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China’s Leadership Shines Bright In Asia’s Moment

Asia possesses many of the world’s largest and fastest-growing economies. In this era of growing discord and crisis in the West, the majority of nations around the world are looking to Asia to set a different example. The region took center stage in the week of November 11 to 18 as the emerging economies of Cambodia, Indonesia, and Thailand hosted the Association of Southeast Asian Nations (ASEAN) Summit, the G20, and the Asia-Pacific Economic Cooperation (APEC) Economic Leaders’ Meeting respectively. These important exchanges provided numerous opportunities for major countries to assert their leadership on the world stage. And in this regard, it was China that shined the brightest.

One of the highlights was Chinese President Xi Jinping’s meeting with U.S. President Joe Biden in Bali, Indonesia ahead of the convening of the G20 summit. Xi and Biden spoke for more than three hours and made positive inroads toward reopening channels of cooperation between the two largest economies in the world. Perhaps more significantly, the readouts of the meeting between the two heads of state revealed the superiority of China’s vision for building a community with a shared future for mankind. While the White House readout attempted to balance language of cooperation with its continued interference in China’s internal affairs, China emphasized that the many ways that stronger China-U.S. relations benefit both sides and the world. However, China remained firm in its position that strong bilateral ties depend on mutual respect for sovereignty and expressed hope that the U.S. would follow its words with actions.

And it is here where the U.S. and China diverge in their approach to global leadership. At the G20 summit, for example, China highlighted the benefits of its concrete cooperation with Indonesia. The Jakarta-Bandung High-Speed Railway is set to debut in June 2023 with the help of Chinese technology under the Belt and Road Initiative (BRI). During the APEC Economic Leaders’ Meeting, President Xi and Japanese Prime Minister Fumio Kishida agreed to build stable and constructive bilateral relations. The meeting was yet another example of the deep limitations of the U.S. attempt to contain China through regional alliances.

Outside of positive talks with China, the Biden administration used much of its time during the meetings in Asia to reinforce the problematic hegemony and imperialistic leadership that have characterized U.S. foreign policy for many decades. Biden lectured ASEAN members on the importance of standing with the U.S.’s militarist stance on the Russia-Ukraine conflict. The U.S. offered little assurance that it would follow the G20 or ASEAN meetings with concrete action on the pressing problems facing humanity. Biden failed to dismiss media reports that the U.S. plans to move forward on building relationships with nations in Asia that are specifically meant to weaken China. Of course, none of this serves nations in Asia or the world at large seeking solutions for poverty, war and climate change.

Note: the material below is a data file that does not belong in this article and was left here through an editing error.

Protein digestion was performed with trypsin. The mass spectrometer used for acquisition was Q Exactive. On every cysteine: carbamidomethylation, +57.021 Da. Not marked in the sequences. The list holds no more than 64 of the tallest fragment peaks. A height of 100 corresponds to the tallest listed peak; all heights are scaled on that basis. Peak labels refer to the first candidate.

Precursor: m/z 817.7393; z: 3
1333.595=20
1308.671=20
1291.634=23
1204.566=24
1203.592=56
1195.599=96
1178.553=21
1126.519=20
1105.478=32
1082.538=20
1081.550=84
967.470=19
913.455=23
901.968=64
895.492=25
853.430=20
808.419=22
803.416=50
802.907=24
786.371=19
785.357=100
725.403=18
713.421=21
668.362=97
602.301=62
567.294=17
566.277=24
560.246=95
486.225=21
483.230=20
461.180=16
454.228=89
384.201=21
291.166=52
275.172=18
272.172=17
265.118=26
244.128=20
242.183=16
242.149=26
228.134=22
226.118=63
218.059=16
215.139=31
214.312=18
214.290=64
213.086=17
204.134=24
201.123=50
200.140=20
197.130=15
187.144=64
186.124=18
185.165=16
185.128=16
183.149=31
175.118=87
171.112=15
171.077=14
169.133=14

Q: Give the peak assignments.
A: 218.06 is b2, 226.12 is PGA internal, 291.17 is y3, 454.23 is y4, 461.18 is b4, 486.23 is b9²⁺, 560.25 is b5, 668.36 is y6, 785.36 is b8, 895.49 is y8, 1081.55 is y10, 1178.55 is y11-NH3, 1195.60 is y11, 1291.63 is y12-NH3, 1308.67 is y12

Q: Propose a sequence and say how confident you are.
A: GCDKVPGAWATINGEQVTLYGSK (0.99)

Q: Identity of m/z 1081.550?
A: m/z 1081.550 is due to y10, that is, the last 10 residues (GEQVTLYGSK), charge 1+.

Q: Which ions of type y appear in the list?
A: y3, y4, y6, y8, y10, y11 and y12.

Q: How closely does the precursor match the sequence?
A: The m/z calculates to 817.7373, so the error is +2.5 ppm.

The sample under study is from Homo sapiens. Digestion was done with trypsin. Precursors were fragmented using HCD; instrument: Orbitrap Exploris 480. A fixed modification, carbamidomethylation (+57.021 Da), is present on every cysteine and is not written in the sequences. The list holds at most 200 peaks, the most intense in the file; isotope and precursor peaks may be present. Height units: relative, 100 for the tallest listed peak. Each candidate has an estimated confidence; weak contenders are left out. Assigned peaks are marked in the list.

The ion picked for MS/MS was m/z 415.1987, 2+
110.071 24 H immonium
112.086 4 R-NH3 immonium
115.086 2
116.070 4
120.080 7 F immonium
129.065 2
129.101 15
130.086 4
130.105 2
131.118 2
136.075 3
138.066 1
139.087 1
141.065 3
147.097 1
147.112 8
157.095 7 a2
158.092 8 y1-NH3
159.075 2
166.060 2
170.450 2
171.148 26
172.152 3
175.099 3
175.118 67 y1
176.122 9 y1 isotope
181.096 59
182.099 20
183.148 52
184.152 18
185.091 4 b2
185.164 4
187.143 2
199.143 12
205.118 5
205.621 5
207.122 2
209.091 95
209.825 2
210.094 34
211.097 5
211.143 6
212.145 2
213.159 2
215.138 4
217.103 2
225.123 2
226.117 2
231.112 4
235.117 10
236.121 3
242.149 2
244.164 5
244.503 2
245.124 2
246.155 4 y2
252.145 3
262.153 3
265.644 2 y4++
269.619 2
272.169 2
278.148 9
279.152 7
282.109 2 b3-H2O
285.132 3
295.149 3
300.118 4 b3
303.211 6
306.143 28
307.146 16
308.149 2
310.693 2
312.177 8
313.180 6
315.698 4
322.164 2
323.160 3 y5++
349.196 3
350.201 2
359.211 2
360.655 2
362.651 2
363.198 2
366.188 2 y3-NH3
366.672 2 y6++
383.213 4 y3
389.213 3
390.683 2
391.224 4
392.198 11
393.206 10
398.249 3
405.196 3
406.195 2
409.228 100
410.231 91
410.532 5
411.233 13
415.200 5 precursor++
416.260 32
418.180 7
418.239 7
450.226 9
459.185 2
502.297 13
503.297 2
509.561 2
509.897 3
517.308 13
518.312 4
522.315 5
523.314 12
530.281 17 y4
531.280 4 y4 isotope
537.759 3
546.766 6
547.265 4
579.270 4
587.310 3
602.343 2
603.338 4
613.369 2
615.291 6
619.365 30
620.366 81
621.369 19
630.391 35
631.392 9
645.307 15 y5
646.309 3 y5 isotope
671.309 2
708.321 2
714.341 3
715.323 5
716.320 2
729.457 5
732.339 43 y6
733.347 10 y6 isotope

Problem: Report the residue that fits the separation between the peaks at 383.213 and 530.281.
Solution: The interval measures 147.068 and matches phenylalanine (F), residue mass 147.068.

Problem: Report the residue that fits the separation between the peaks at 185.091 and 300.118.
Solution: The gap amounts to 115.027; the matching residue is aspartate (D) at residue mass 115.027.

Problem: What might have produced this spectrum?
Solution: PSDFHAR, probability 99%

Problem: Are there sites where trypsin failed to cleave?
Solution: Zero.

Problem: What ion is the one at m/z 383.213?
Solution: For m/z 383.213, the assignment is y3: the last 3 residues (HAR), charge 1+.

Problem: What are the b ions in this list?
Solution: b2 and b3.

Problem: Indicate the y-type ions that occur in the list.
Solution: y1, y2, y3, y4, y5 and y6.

In just a week, China showed how its leadership approach is a stabilizing force in the world. China does not use opportunities for diplomacy to push a self-interested agenda. Zero-sum politics are rejected in favor of win-win cooperation. While detractors in the U.S.-led West claim that China is not sincere in its principle, this assertion is not backed up by facts. The countries in the Global South continue to express interest in the China-led economic arrangements because of the concrete benefits they bring to their development.

Furthermore, China does not wage wars of aggression. When disputes emerge with other nations, China takes great care to establish channels of diplomacy and goodwill in resolving them.

This is a major reason why much of the world is relieved that China has emerged as a different kind of world leader from the United States. Hegemony and domination no longer have a role to play in advancing human progress. China takes part in neither.

China has also achieved enormous feats under difficult circumstances in the last two years alone, including the eradication of absolute poverty and the rapid development of high-technology and infrastructure. Both have given emerging economies much inspiration in their own battles with poverty and underdevelopment. Perhaps China’s most important accomplishment, however, is its consistent advancement of peace and self-determination as outlined in the UN Charter. The 21st century is Asia’s moment of ascendance, and both China and the region’s future is dependent on a stable world environment conducive to meeting the needs of the people and the planet.`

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